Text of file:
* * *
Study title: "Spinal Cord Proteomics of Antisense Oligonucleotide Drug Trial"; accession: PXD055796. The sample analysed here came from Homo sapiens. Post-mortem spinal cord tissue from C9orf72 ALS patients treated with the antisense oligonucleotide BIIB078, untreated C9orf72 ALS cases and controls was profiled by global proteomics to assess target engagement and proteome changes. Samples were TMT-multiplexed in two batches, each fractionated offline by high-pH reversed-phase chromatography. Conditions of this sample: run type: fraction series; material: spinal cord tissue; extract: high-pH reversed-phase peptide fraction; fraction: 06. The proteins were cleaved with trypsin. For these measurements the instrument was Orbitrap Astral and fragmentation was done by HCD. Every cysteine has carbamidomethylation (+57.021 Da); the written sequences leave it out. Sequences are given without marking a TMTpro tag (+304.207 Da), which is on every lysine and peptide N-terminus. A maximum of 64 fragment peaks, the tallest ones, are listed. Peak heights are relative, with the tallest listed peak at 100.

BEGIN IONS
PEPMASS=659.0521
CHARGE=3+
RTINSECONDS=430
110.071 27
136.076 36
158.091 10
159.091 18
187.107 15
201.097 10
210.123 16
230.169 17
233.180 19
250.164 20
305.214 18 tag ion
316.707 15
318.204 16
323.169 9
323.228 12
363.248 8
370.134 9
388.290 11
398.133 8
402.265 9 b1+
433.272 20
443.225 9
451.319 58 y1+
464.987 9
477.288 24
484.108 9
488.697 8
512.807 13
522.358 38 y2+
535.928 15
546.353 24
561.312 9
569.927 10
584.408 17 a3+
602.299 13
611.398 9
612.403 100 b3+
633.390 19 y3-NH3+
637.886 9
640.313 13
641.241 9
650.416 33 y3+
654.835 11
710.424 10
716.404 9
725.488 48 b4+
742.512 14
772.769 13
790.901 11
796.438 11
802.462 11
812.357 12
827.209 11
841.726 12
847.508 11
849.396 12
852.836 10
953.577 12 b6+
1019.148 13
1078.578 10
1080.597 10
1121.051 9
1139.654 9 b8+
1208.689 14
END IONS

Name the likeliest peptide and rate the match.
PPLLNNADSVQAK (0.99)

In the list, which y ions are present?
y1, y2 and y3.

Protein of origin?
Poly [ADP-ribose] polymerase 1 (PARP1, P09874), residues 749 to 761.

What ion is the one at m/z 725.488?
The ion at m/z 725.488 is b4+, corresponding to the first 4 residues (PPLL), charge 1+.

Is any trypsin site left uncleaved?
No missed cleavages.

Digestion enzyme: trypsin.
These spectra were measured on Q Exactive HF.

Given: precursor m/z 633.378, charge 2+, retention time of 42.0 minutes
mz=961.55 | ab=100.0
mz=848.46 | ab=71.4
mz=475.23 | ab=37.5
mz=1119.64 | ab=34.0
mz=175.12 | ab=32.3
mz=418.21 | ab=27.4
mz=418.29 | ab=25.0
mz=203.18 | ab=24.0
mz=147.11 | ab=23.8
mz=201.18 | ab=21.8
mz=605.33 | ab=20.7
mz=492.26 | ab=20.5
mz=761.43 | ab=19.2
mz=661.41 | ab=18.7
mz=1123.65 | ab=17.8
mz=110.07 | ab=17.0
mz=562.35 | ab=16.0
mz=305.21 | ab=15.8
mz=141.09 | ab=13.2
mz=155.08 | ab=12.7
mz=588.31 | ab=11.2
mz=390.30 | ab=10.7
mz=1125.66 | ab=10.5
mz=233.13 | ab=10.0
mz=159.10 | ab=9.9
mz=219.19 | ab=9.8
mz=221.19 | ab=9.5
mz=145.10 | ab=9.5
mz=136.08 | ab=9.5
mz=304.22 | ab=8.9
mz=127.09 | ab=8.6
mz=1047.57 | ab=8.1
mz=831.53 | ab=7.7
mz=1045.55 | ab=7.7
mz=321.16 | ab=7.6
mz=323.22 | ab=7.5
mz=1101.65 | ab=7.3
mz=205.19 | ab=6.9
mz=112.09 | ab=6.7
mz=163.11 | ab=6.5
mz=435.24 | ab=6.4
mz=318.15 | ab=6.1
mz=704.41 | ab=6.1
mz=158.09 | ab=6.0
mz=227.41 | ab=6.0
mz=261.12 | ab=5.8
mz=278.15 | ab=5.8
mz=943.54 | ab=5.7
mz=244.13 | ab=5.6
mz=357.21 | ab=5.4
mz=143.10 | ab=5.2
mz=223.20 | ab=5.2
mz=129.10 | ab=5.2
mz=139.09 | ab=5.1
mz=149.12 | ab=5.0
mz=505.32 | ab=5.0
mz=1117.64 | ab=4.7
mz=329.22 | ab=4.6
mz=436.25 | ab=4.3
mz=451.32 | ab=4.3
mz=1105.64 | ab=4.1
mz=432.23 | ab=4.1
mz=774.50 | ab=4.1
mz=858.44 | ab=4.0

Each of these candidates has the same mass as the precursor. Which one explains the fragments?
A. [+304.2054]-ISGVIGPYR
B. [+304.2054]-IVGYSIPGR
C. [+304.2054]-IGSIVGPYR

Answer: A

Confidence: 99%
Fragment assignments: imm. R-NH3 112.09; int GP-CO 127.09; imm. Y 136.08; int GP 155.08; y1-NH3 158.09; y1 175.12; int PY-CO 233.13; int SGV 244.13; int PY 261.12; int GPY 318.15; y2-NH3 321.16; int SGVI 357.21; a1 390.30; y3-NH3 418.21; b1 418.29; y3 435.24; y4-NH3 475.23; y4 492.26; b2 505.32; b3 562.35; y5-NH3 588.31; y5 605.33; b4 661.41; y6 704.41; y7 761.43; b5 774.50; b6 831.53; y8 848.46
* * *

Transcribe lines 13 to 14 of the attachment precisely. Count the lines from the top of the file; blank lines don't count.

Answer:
230.169 17
233.180 19